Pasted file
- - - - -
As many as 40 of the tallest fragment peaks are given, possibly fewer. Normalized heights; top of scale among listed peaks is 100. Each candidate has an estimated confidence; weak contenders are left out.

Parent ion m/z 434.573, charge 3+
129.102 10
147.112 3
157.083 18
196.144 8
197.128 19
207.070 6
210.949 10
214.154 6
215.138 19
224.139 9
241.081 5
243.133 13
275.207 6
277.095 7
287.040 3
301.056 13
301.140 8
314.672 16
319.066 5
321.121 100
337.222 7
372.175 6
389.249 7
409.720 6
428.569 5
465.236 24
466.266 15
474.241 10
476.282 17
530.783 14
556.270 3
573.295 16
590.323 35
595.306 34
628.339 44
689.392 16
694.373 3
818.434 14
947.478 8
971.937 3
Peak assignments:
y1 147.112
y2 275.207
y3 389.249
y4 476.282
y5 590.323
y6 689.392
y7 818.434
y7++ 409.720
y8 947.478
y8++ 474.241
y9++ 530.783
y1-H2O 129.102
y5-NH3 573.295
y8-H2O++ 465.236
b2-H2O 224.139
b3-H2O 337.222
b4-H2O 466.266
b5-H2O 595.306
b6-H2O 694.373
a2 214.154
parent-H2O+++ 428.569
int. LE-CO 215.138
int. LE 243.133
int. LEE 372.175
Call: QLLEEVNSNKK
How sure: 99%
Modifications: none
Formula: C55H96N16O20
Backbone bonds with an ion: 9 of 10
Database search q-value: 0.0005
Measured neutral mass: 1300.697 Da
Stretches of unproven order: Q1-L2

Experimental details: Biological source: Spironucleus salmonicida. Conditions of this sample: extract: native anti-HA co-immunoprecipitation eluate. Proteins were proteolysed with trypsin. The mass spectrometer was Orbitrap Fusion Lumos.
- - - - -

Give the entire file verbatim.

As many as 40 of the tallest fragment peaks are given, possibly fewer. Normalized heights; top of scale among listed peaks is 100. Each candidate has an estimated confidence; weak contenders are left out.

Parent ion m/z 434.573, charge 3+
129.102 10
147.112 3
157.083 18
196.144 8
197.128 19
207.070 6
210.949 10
214.154 6
215.138 19
224.139 9
241.081 5
243.133 13
275.207 6
277.095 7
287.040 3
301.056 13
301.140 8
314.672 16
319.066 5
321.121 100
337.222 7
372.175 6
389.249 7
409.720 6
428.569 5
465.236 24
466.266 15
474.241 10
476.282 17
530.783 14
556.270 3
573.295 16
590.323 35
595.306 34
628.339 44
689.392 16
694.373 3
818.434 14
947.478 8
971.937 3
Peak assignments:
y1 147.112
y2 275.207
y3 389.249
y4 476.282
y5 590.323
y6 689.392
y7 818.434
y7++ 409.720
y8 947.478
y8++ 474.241
y9++ 530.783
y1-H2O 129.102
y5-NH3 573.295
y8-H2O++ 465.236
b2-H2O 224.139
b3-H2O 337.222
b4-H2O 466.266
b5-H2O 595.306
b6-H2O 694.373
a2 214.154
parent-H2O+++ 428.569
int. LE-CO 215.138
int. LE 243.133
int. LEE 372.175
Call: QLLEEVNSNKK
How sure: 99%
Modifications: none
Formula: C55H96N16O20
Backbone bonds with an ion: 9 of 10
Database search q-value: 0.0005
Measured neutral mass: 1300.697 Da
Stretches of unproven order: Q1-L2

Experimental details: Biological source: Spironucleus salmonicida. Conditions of this sample: extract: native anti-HA co-immunoprecipitation eluate. Proteins were proteolysed with trypsin. The mass spectrometer was Orbitrap Fusion Lumos.